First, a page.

#1 NEW YORK TIMES BESTSELLER
Pulitzer Prize–winning historian David McCullough rediscovers an important and dramatic chapter in the American story—the settling of the Northwest Territory by dauntless pioneers who overcame incredible hardships to build a community based on ideals that would come to define our country.
As part of the Treaty of Paris, in which Great Britain recognized the new United States of America, Britain ceded the land that comprised the immense Northwest Territory, a wilderness empire northwest of the Ohio River containing the future states of Ohio, Indiana, Illinois, Michigan, and Wisconsin. A Massachusetts minister named Manasseh Cutler was instrumental in opening this vast territory to veterans of the Revolutionary War and their families for settlement. Included in the Northwest Ordinance were three remarkable conditions: freedom of religion, free universal education, and most importantly, the prohibition of slavery. In 1788 the first band of pioneers set out from New England for the Northwest Territory under the leadership of Revolutionary War veteran General Rufus Putnam. They settled in what is now Marietta on the banks of the Ohio River.
McCullough tells the story through five major characters: Cutler and Putnam; Cutler’s son Ephraim; and two other men, one a carpenter turned architect, and the other a physician who became a prominent pioneer in American science. They and their families created a town in a primeval wilderness, while coping with such frontier realities as floods, fires, wolves and bears, no roads or bridges, no guarantees of any sort, all the while negotiating a contentious and sometimes hostile relationship with the native people. Like so many of McCullough’s subjects, they let no obstacle deter or defeat them.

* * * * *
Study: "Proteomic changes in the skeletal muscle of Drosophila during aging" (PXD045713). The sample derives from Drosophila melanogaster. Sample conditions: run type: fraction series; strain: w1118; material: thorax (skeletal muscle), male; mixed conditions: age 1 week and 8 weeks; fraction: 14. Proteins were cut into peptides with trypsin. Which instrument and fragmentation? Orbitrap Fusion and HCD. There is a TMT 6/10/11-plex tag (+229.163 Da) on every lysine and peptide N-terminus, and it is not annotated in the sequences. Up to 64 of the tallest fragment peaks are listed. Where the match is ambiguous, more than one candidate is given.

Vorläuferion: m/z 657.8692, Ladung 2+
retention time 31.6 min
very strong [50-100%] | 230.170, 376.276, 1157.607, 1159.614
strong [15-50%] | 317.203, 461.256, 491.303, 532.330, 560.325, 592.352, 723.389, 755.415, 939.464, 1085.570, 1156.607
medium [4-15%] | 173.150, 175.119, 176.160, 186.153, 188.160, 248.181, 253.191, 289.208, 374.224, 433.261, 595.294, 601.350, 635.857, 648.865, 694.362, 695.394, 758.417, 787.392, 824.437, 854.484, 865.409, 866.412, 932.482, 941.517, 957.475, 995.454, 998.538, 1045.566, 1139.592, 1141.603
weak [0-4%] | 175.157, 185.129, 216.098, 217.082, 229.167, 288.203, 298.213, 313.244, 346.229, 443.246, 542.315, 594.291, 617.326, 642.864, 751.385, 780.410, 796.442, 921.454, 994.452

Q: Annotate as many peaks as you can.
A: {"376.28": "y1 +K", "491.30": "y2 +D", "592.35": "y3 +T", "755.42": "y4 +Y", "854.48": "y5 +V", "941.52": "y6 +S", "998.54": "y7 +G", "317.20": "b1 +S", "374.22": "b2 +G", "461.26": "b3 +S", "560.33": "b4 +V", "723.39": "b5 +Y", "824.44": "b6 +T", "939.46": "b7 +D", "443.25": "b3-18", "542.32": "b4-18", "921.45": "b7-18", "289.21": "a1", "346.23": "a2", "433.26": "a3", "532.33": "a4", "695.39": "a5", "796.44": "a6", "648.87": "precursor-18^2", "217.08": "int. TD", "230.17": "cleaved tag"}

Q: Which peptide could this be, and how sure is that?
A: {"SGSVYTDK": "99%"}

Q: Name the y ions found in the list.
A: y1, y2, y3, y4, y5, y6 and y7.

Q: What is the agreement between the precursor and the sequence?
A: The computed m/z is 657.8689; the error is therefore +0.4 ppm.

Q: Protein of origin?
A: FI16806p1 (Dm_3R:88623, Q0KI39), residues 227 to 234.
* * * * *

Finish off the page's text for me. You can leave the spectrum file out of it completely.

Drawn in great part from a rare and all-but-unknown collection of diaries and letters by the key figures, The Pioneers is a uniquely American story of people whose ambition and courage led them to remarkable accomplishments. This is a revelatory and quintessentially American story, written with David McCullough’s signature narrative energy.
APPLE BOOKS REVIEW
Historian David McCullough turns his insatiable curiosity toward an era of U.S. expansion that doesn’t get talked about much. The book examines the European descendants who settled what we now call the Midwest in the late 18th century. As the country evolved, these quiet revolutionaries straddled ideological fault lines around slavery (which they disavowed) and self-determination (which they supported and which would eventually lead to the Civil War). These pioneers’ beliefs in the rights to education and religious freedom were what we’d call progressive today. McCullough won Pulitzers for his biographies of Truman and Adams; with The Pioneers, he constructs a much-deserved pedestal for a group of mostly anonymous historical idealists.
Popular historian McCullough (1776) uses his well-crafted writing style and thorough research to highlight the evolution of the "Ohio territory" (now Illinois, Indiana, Michigan, Ohio, Wisconsin) from late-18th-century settlement to well-regarded American cities by the 1860s. He follows members of a few optimistic, well-connected families whose impact on the region spanned generations, admiringly portraying their efforts to create a new England on the frontier. Settler leaders Rufus Putnam and Manasseh Cutler veered between Eastern political maneuvering for approval (including that of George Washington) for private purchase of the land they wanted and surviving the pioneer trials of wildlife, starvation, and violence between settlers and native Americans (which is treated as a minor subplot). The swiftly moving narrative also shines light on the territory's consistent antislavery position beginning with the 1787 Northwest Territory Ordinance and leading to the first black vote in 1802. While some readers may be put off by the near-omission of the native people's perspective, those seeking a pro-colonial history will find this is a fascinating and well-written look at the Cutler families and the Americanizing of Ohio. Illus.
Customer ReviewsSee All
DM again captivates his readers with insightful prose and masterful storytelling. If you’re a fan of DM, you’ll be a fan of “The Pioneers”.
Utterly boring. So much detail it lacks any enjoyment to read. Too bad as I love DM's work.
I love history, but this book is a major snooze fest.